Sandia is home to many of the world’s most powerful and efficient pulsed-power facilities
Sandia’s Z machine is Earth’s most powerful pulsed-power facility and x-ray generator. Z compresses energy in time and space to achieve extreme power and intensity found nowhere else on Earth. The Z accelerator is an integral part of Sandia’s Pulsed Power Program.
The Z-Beamlet Laser (ZBL) is a large aperture, high energy laser at Sandia National Laboratories. The laser is routinely used as a source of x-rays for backlighting experiments at the Z accelerator facility. When not supporting Z experiments, Z-Beamlet is used for developing Z diagnostics and for independent, laser-driven, High Energy Density Physics (HEDP) experiments.
There’s a new star rising in Tech Area IV and its name is Thor. Its aim is to study materials at extreme pressures and its novel features may foreshadow future renovation in Z, the world’s largest and most powerful pulsed-power accelerator.
The Dynamic Integrated Compression Experimental (DICE) facility is a dynamic experimental test facility that houses a laboratory test launcher (gun) and small pulse power machine (Veloce).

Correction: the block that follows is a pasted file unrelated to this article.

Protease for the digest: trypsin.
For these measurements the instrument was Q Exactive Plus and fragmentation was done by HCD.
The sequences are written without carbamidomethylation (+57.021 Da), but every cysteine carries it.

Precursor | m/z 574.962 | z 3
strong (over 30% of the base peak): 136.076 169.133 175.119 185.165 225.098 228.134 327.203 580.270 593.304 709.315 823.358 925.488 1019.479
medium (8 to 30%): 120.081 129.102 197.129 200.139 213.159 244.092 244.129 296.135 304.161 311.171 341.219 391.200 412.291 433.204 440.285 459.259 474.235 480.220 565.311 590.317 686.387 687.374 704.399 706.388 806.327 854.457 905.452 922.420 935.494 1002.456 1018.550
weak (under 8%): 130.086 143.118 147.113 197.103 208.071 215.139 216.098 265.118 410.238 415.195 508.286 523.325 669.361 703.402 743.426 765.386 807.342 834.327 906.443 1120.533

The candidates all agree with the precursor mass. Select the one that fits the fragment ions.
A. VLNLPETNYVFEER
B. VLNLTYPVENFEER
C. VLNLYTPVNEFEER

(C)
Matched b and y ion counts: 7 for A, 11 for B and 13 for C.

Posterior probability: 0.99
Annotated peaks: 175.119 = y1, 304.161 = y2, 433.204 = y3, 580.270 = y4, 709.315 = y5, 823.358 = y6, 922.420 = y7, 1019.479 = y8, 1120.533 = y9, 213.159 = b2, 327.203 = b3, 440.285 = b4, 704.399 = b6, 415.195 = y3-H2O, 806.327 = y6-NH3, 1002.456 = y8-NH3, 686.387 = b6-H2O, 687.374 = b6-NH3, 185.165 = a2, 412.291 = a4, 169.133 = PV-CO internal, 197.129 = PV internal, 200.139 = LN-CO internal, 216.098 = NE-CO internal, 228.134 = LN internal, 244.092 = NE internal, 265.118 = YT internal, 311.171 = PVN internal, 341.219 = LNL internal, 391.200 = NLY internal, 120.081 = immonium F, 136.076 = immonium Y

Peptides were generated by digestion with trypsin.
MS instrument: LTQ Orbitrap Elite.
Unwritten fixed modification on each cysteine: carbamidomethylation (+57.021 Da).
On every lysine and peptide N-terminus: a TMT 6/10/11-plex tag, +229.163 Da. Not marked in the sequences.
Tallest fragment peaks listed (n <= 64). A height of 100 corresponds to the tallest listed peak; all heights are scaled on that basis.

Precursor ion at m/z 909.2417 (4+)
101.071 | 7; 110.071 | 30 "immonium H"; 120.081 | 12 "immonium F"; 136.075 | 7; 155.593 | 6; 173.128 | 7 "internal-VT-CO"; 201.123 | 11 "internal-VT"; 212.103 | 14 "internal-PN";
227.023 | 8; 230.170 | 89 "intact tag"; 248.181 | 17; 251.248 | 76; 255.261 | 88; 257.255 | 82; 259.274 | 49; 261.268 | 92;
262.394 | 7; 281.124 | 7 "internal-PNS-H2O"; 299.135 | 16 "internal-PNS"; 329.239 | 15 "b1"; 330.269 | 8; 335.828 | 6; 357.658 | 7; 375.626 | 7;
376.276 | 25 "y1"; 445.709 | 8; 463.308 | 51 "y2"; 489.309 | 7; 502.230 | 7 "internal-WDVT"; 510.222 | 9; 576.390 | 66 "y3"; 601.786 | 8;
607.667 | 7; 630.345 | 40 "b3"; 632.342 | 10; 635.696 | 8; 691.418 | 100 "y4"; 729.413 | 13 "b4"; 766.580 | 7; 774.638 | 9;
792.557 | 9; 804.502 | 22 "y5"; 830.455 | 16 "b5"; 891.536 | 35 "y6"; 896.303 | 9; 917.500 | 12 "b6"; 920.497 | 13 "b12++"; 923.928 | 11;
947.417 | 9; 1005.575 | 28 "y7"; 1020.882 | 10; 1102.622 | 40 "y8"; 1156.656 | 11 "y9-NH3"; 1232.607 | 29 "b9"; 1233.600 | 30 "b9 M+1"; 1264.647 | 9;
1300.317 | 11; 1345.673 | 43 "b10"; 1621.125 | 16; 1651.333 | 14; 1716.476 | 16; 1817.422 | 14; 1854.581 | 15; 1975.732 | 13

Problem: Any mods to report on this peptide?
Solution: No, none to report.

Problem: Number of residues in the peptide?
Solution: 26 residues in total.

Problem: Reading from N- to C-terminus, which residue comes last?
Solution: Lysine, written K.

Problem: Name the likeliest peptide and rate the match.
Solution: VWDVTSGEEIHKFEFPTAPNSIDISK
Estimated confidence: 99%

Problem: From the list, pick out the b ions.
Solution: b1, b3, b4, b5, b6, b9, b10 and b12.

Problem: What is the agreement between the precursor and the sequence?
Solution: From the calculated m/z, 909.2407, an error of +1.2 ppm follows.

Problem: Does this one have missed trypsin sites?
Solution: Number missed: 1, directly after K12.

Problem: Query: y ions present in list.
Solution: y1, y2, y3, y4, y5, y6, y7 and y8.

The Radiographic Integrated Test Stand (RITS) is an Inductive Voltage Adder (IVA) accelerator developed at Sandia for driving high brightness flash x-ray radiographic sources. RITS provides a reliable test-bed for power flow research and radiographic diode development.
The Ursa Minor is a 2-MV Linear Transformer Driver (LTD) for Electron Beam Diode Research and is also used to evaluate LTD technology at a system level.
The Saturn accelerator, Sandia’s workhorse pulsed-power machine, works primarily to produce x-rays that test the effectiveness of the countermeasures that are developed to protect against x-ray radiation from nuclear weapons. The High-Energy Radiation Megavolt Electron Source (HERMES) III accelerator is the world’s most powerful gamma simulator, chiefly used to demonstrate the effect of gamma radiation. These two extraordinary pulsed-power machines are utilized to test the nation’s defenses against atomic weapons.
The Shock Thermodynamics Applied Research (STAR) facility is specifically designed, staffed and used by professionals in the technical disciplines of high temperature/high pressure condensed matter physics; shock physics and dynamic material properties.